Data Drivers

Bridging Blockchain’s Comprehension Gap

Bitcoin — and the technology that enables it — has certainly had a rather fast trip from obscurity to mainstream awareness. In January 2009, the so-called “Genesis Block” came into existence to the delight of an extremely small but very passionate cadre of cyber currency enthusiasts.

In the 8.5 intervening years, bitcoin and the blockchain technology that enables it  hasn’t quite gone mainstream. Your grandmother probably does not have her own wallet, but financial services professionals are aware of bitcoin.

And, to WEX’s recently released First Annual “Payments Pulse” Survey, it is a subject that is increasingly on the minds of CFOs around the United States, as they are looking broadly for more innovative and streamlined payments technologies.

For this week’s Data Drivers, Karen Webster dug into B2B payments changing the relationship with blockchain with WEX’s SVP of Corporate Payments Bob Sneed and Director of Vendor Enablement Mo Brown.

The key numbers this week are 66 percent, 50 percent and 35 percent.

Good News: 2/3 of CFOs Are Now Very Confident They Understand the Blockchain

The less than good news? Only about six of 500 CFOs surveyed for the report could think of any actual uses they specifically had for the blockchain. So they know what it is — they get it; they just aren’t sure what exactly they should be doing with it.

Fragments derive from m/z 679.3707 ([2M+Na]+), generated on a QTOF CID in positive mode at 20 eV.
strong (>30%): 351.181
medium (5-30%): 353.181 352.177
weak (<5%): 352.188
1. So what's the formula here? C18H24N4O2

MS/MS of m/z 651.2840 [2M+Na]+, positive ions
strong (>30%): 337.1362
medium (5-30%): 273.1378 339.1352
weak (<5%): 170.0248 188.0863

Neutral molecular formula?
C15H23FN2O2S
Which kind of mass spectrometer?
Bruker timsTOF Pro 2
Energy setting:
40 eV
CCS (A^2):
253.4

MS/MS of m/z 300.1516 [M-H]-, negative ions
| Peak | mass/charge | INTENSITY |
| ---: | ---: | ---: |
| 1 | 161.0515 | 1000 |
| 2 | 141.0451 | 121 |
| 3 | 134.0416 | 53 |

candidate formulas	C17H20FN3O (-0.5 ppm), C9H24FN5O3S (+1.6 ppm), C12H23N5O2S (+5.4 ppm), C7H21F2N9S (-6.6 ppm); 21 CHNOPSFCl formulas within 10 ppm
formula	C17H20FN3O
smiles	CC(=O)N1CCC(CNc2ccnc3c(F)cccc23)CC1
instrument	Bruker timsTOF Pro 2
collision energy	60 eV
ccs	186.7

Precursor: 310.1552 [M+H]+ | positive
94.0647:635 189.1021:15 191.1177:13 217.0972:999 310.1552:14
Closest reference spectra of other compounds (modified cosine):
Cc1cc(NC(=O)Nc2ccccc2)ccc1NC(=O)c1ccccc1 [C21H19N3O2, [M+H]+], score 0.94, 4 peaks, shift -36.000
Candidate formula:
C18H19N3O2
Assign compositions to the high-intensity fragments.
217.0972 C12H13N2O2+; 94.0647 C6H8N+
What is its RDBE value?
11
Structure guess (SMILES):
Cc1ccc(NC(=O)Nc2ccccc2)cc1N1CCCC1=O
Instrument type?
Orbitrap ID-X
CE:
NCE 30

So is this a case of a bit too much hype confusing the story, Webster asked, since there is a tendency to hype the blockchain as the be-all and end-all of payments solutions?

Part of it, Brown noted, is definitely hype, since at this point no one really knows what bitcoin and the blockchain’s ultimate future in the payments ecosystem will be. But, he notes, the interest speaks to the bigger picture issue, which is that CFOs across the board are looking to fill gaps in areas of their businesses, like international payments, where inefficiency abounds.

“This is about more than the payment — though buyers and suppliers want paying a vendor in Hong Kong to be as easy as paying a vendor in Wisconsin. But this is also about the information transmitted between a buyer and a supplier.”

And, Sneed noted, this is also about trust. Though CFOs are increasingly aware of the blockchain as a method for moving funds and information, that doesn’t necessarily mean the trust is there to start incorporating it.

“Even though there is a ton of bitcoin money now, there’s no trust there. There needs to be an infrastructure set up that is trustworthy. It doesn’t matter what form of digital blockchain-enabled coin it is. It needs to be something that is internationally recognized and trusted as currency.”

Which, Webster remarked, is anything but bitcoin.

But trust — and infrastructure — take time to build. Which is why the second data point may be a bit … optimistic.

50 Percent of CFOs Expect the Blockchain Will Change How Accounts Payable Operates in the Next Year

Webster noted that for a group of people who mostly can’t think of a practical application for the blockchain, CFOs sure are optimistic about how soon it will change their business.

And, Sneed noted, that level of enthusiasm for change is unsurprising given the costs and fees associated with international payments.

“That changing the structure of those payments is a subject near and dear to their hearts is no surprise,” Sneed noted. “That said, I don’t see it happening in six to 12 months.”